Mounted Constable

Harry Edmonds PEARCE




South Australia


Harry Edmonds Pearce died soon after a habitual horse thief stabbed him 14 times in the chest on a deserted road near Kingston. Robert Johnston arrested by the trooper for supplying liquor to Aborigines near Wellington had resisted Pearce’s attempt to handcuff and escort him to Kingston police station. Johnston fled after his brutal crime but a passer-by later found Pearce still alive lying in grass just off the road. The young policeman’s father a state parliamentarian learned of the incident while Parliament was in session in Adelaide. James Pearce rushed to Kingston where he saw his son just before he died two days later. Pearce junior had identified his attacker to a colleague before his death. Johnston hanged on November 18 1881 after his arrest trial and conviction for murder. His execution was the last in the Mount Gambier jail. Pearce might not have died so young had he succeeded in his attempt when he was 22 to join the clergy. Considered too young he was told to reapply when he turned 25. Until then he figured time as a police officer would give him some valuable life experience. In 1988 the Kingston Bicentennial Committee honoured Pearce with a memorial stone and commemorative plaque near the scene of his attack. And Year 10 Wilderness School students who helped restore the Wesleyan Cemetery at Walkerville in 2001 refurbished his grave. One of his descendants Senior Constable Jill Pearce continues his bloodline in SAPOL today.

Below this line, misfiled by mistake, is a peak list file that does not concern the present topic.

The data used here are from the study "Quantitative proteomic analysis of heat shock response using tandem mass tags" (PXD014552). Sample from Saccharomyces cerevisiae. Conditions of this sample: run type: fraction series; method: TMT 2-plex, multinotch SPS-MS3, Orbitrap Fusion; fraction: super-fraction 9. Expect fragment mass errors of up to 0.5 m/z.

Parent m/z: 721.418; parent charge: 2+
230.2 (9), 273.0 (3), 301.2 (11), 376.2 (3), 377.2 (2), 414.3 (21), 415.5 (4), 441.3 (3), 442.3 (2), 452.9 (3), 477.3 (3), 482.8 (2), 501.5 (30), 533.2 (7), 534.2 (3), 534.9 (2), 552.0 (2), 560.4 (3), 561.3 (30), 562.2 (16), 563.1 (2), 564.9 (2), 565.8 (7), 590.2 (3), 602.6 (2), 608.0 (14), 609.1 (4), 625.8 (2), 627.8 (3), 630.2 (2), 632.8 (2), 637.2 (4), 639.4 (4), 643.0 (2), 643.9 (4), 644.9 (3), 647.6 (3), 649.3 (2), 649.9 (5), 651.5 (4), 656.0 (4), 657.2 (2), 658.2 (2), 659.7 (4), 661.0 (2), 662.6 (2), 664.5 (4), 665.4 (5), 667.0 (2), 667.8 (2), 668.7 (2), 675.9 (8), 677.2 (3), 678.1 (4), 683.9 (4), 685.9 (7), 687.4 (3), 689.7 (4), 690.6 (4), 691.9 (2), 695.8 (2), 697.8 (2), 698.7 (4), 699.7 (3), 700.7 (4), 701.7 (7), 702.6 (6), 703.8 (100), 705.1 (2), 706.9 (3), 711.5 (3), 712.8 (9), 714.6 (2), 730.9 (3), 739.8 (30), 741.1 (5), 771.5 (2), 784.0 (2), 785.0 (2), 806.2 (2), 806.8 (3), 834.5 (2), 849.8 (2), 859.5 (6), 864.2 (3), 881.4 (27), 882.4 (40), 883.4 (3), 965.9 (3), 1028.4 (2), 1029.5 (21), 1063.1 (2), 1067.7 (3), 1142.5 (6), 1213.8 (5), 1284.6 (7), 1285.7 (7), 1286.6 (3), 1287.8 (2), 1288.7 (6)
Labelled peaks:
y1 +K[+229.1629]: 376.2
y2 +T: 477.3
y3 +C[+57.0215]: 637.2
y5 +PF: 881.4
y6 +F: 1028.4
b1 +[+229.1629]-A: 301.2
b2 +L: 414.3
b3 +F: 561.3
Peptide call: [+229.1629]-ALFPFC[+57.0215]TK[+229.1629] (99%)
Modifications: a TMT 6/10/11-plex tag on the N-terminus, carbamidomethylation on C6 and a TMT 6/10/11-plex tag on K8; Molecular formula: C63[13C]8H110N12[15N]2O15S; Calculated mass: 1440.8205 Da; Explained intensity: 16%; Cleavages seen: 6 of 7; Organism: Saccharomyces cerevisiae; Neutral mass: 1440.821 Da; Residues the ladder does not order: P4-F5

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National Police Memorial Australia

  • The National Police Memorial is located in Kings Park on the northern shore of Lake Burley Griffin adjacent to Queen Elizabeth II Island and the National Carrillion. View in Google maps